Assembly member Maienschein told the Assembly Labor and Employment Committee that his legislation is an attempt to “beef up” a labor law enforcement system that “is inadequate for California’s enormous workforce.”
Critics of the bill, which include numerous business organizations, say that it could lead to wildly varying indicial decisions and uneven enforcement across jurisdictions on issues ranging from paystub information to meal-and-rest breaks.
The California Chamber of Commerce opposes this bill, noting that it could also allow for double litigation and double recovery. “If a prosecutor was to successfully seek wages or penalties from a business, or if they were to settle a case on behalf of certain employees, there’s really nothing in the bill that would actually prohibit that same employee who signed a release or was part of that settlement from bringing a “PAGA suit,” a Policy Advocate for the California Chamber of Commerce said.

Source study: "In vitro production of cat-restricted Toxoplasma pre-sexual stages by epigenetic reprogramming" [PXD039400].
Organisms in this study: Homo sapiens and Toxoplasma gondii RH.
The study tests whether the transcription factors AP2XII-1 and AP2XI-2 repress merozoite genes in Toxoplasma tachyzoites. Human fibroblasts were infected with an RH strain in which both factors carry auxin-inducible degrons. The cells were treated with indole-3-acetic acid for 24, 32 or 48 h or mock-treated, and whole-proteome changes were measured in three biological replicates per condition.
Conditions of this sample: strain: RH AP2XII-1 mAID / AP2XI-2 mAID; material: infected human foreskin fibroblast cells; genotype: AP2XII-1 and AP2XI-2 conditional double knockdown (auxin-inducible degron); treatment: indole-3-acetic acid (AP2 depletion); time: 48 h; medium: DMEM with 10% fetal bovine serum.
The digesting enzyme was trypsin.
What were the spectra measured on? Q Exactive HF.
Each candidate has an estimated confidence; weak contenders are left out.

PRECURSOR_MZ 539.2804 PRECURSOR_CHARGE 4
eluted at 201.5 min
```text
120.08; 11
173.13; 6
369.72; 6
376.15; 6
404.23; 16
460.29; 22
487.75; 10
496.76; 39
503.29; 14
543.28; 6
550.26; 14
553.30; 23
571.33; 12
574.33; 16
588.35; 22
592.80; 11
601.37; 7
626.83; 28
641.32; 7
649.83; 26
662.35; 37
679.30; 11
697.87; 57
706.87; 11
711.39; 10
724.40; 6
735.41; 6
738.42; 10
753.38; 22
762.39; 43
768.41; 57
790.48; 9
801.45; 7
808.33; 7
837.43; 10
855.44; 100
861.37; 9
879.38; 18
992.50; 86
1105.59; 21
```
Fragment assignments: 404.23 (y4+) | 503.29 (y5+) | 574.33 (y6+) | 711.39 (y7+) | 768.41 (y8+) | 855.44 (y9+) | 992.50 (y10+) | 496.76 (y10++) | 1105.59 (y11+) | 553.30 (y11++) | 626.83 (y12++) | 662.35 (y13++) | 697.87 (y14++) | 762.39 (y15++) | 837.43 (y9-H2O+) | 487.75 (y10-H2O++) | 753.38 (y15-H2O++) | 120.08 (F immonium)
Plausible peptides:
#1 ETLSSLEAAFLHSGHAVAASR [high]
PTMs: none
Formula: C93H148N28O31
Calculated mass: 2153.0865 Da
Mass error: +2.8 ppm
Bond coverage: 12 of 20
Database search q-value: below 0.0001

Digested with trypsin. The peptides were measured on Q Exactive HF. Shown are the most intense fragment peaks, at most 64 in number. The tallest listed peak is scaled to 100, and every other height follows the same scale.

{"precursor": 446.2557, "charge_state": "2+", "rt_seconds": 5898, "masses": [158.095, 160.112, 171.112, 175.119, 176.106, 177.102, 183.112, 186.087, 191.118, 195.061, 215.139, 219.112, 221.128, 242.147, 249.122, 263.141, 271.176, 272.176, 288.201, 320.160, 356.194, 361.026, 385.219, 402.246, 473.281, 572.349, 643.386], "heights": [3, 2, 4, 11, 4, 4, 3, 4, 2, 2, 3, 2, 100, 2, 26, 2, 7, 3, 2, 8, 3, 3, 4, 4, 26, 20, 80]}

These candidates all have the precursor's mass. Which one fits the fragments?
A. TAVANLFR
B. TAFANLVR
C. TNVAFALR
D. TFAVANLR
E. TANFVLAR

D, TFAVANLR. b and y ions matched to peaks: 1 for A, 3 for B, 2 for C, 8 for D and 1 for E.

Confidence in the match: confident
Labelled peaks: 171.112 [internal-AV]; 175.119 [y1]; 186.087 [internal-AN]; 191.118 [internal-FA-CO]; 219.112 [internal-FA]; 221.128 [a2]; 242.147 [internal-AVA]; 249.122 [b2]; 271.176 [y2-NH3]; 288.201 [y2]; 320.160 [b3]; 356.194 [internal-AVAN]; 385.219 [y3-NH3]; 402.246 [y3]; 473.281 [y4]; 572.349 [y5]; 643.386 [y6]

Brothers Smith Analysis
Public prosecutors are already permitted, under Labor Code section 218, to prosecute a number of wage and hour violations, and intentionally withholding wages is also already a crime for which employers may be prosecuted in a criminal action. Giving broader authority to public prosecutors will likely result in inconsistent enforcement throughout the state.
Furthermore, workers’ compensation and health and safety claims are specialized in nature and should continue to be handled by the Workers’ Compensation Appeals Board and by Cal-OSHA, respectively.
Finally, the bill leaves the door open to double recovery, and it will increase litigation extensively. The bill is silent as to its interaction with PAGA, such that even if the employee recovers money for their individual claims or their claims have expired under the statute of limitations, they may still later serve as a PAGA plaintiff.
You may wish to consider contacting your elected officials in regard to this proposed legislation.